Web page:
From that point on my status as celebrity’s ‘plus one’ was cemented. Hardly a childhood trip to Manchester would go by without my mum pointing out Victoria Wood sat in the Royal Exchange café (just over there, behind you, a few seats away, looking down…) as we had a snack. I had no idea who Victoria Wood was at the age of 8, never mind what she looked like. And of course, Jean Alexander – or ‘IldarOgden’ as she was better known – sometimes caught the same train from Wigan as my dad.

And then there were The Houghton Weavers, local boys come good with their own TV show and all, just sat there at the cricket club on a Saturday. I know, I know: ‘Just Like Johnny Marr’, if you close your eyes, replace Westhoughton with Wythenshawe, and listen to Alpaca Sports as @Inalvsmat suggests.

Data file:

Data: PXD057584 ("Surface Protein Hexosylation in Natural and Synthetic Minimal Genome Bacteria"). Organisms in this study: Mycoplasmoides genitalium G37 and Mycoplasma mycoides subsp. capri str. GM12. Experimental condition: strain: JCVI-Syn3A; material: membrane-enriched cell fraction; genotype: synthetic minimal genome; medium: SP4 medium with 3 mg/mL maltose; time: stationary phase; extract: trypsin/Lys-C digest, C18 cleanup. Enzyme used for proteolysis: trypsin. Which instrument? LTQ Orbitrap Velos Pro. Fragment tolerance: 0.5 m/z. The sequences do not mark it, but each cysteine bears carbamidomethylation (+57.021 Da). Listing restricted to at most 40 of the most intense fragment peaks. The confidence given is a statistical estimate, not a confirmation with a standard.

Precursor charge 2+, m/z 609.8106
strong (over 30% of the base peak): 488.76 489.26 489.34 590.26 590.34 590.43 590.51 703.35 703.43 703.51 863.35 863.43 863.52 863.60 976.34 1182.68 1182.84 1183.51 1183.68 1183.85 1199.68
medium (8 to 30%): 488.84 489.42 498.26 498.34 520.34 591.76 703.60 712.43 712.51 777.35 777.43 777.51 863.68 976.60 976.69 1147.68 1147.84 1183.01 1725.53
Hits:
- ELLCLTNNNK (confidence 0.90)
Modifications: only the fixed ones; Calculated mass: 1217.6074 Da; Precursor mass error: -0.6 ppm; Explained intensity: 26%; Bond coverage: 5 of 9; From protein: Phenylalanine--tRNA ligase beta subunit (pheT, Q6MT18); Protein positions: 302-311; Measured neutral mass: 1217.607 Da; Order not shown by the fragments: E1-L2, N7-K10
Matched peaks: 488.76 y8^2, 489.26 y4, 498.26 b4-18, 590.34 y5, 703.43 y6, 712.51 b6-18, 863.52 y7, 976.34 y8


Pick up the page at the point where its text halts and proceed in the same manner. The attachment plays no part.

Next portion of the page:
And then of course there were the sports stars. This line of fame-by-association began at secondary school in the athletic form of British Olympic bronze medallist and namesake-by-marriage Donna Hartley, with whom participants in some sponsored event or other were invited to have their photograph taken.

Before too long footballers were also queuing up to make my acquaintance. First, former Bolton Wanderers and England player Peter Reid kicked off the staff v pupils football game in our open day, although the occasion got too much for him and he left before I scored my hat-trick.

And then, future Manchester City and England U-21 manager Peter Reid answered the door as I struggled to deliver his mum’s Saturday copy of the Bolton Evening News. It was summer, so he wasn’t playing. Like Colin Bean, Peter Reid hasn’t had a nominated song written about him either, but he did play in the same Everton team as incognito indiekid Pat Nevin, who stars in The Tractors’ effort ‘Pat Nevin’s Eyes’, as put forward by @PozNoz.